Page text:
Tuesday, October 7, 2008

Are there really situations for which agile is unsuitable

Last Wednesday, Dani Tobler of Zühlke gave his take on the virtues of agile and non-agile (i.e. RUP) approaches to product management.

Dani brings his experience developing embedded software and teaching students at a "Fachhochschule" (Technical University) to the table. Applications for which electronics, mechanics and software all play are role. Incremental releases and feature driven development seem less natural to the world of embedded systems.

An interesting analogy: Project planning compared to mountain climbing. If you are trying to climb Mount Everest, you plan, staff and budget quite differently than if you are planning family trip to nearest park (in our case, the Uetliberg). So the approach to large SW Project might/could/should be different than for small projects.

He presented decision criteria which Zühlke used to use for deciding whether Agile was appropriate:  Size, Criticality, Team Skills, Change and Culture. And proceeded to debunk all of them. Only two cases where agile is really challenged:
  1. The team or management really does not want to do it 
  2. All of the developers are really junior and need to guidance on what to do. This case applies particularly to a university context in which students are just learning the tools of the trade.
Agility  brings discipline and effective communication into the development process. RUP offers proven practices (e.g. the development phases, risk first development strategy which do have value.

The discussion afterward was as usual spirited and interesting, including a discussion of complex vs. complicated systems (which I will attach the German language correspondence in a comment).

Materials
  • Dani's Presentation (Mind Map, PDF)
  • Thought for Day: What is Agile? PDF

5 comments:

Peter said...

Following the disussion Hans-Peter Korn sent this followup on Complex vs. Complicated:

Hallo Daniel, hallo Peter

Das heutige Scrum-Frühstück war - wiederum - sehr spannend! Danke für euren Einsatz!

Zu meinem Diskussionsbeitrag betr. "Agility ist nützlich bei komplexen Systemen - bei komplizierten oder simplen Systemen hingegen führt sie zu mehr Komplexität als nötig bzw. angemessen ist" möchte ich ein paar Dinge nachreichen, die für euch möglicherweise interessant sind:

Selbstorganisation bei Komplexität: Vom Mut, es NICHT verstehen zu wollen.

System-Thinking and SF In diesem Posting braucht nur "solution focus" durch "agility" ersetzt zu werden... und dann passt es auch zur Frage, wann Agility (IMHO) angemessen ist.

Complexity-Based Agile Enterprises: Putting Self-Organizing Emergence to Work Dieser Artikel zeigt sehr schön den Zusammenhang zwischen agilem Vorgehen und "Complex Adaptive Systems".

Kurtz and Snowdon: "The new dynamics of strategy: Sense-making in a complex and complicated world" (...and here: http://blogs.salon.com/0002007/2005/03/24.html is a figure of "Snowdon's Four Ontologies" which seems to be a bit more common and with a very brief explanation. Scroll down in that blog.... it is the part after appreciative inquiry.)

Beste Grüsse
Hans-Peter

Jef said...

Hello, Why would the second case you describe (the all juniors project) not be suitable for Scrum?

In my opinion, having only juniors will indeed be different from having a 'normal' team with mixed profiles. Getting the all junior team to become self-organizing and cross-functional can be harder.

But using Scrum might even benefit that team, because it helps the juniors to set small, reachable goals for every sprint and Scrum will definately give them quick feedback on their progress. So, I would even recommend Scrum to such a team, to make sure they inspect and adapt every few weeks.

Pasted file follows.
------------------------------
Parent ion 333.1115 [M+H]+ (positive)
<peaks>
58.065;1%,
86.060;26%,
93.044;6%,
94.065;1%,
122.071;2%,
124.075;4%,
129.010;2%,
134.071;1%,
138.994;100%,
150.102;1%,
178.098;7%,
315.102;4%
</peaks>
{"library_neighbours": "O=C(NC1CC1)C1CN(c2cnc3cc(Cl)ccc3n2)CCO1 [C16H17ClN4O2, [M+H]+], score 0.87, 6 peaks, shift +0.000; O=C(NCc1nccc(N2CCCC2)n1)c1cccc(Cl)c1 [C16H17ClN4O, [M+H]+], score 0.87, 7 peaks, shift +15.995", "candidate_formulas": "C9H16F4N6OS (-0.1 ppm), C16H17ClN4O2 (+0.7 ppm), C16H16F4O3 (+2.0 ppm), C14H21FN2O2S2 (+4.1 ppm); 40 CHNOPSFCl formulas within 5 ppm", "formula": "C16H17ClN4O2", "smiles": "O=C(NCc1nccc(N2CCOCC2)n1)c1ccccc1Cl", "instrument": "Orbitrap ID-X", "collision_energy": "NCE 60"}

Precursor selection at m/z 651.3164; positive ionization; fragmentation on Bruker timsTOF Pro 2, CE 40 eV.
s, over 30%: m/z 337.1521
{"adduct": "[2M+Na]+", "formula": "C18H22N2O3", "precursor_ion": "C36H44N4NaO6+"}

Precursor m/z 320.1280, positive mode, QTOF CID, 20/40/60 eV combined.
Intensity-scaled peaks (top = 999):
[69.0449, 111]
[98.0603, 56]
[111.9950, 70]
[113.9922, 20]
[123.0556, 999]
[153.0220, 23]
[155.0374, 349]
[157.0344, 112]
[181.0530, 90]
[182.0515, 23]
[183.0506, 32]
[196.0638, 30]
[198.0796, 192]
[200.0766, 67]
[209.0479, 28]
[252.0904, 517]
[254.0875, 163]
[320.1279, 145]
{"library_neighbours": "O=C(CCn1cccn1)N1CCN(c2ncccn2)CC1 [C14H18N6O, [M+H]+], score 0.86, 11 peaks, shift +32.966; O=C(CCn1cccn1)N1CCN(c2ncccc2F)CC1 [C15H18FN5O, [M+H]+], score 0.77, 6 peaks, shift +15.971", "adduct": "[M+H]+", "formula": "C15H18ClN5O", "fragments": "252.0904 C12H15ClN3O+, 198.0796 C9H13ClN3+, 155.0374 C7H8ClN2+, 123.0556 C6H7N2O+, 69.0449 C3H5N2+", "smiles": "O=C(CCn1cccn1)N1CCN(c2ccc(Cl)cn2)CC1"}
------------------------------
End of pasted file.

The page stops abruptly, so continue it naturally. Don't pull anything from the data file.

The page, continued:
Just my two cents. Let me know if I miss something here.

Peter said...

Disclaimer: I have not worked with students, so I am just the messenger. I hope Dani will chime in on this.

The issue was that Scrum doesn't actually tell you how to do anything. It tells you to self organize and assures that communication works. But if you have really no idea on where to begin, Scrum won't help you.

I remember thinking, as I read through the RUP book for the first time, "this would be really useful for a 2nd or 3rd year C.S. student, as he learns how to do SW Development." Good foundation, but the stuff you internalize and just do, not the stuff you refer to on a daily basis. So Dani's statement was something of a confirmation of that impression.

I saw in an other context (unfortunately I don't remember where) the observation that XP did not work well in a teaching environment. Hmm. More confirmation. It would be interesting to do some research: is this a coincidence or a trend?

Cheers,

Peter

Daniel Tobler said...

Hi
Let me clarify the topic about juniors and scrum:
If you only have juniors in the project, you have to do anything independant on the chosen process anyway. You need at least one experienced developer to shows the juniors the importance of other things than coding (configuration management, customer collaboration, architecture, management satisfaction, ...). RUP gives here an excellent guidance in form of its phases and disciplines.

But the point I highlighted at my speech was about students: I have seen many master theses (6 months duration). They worked fine with RUP (very, very light weighted) but not with an agile approach. Why?: There was not enough time to establish an agile discipline beside all the technical challenges.

Peter, could you please correct this topic in your blog?

Gary said...

I have successfully used Feature Driven Development with embedded systems involving electrical and mechanical components. The key was to decouple the software from the hardware by constructing software simulators that simulated the behavior of the electrical and mechanical components.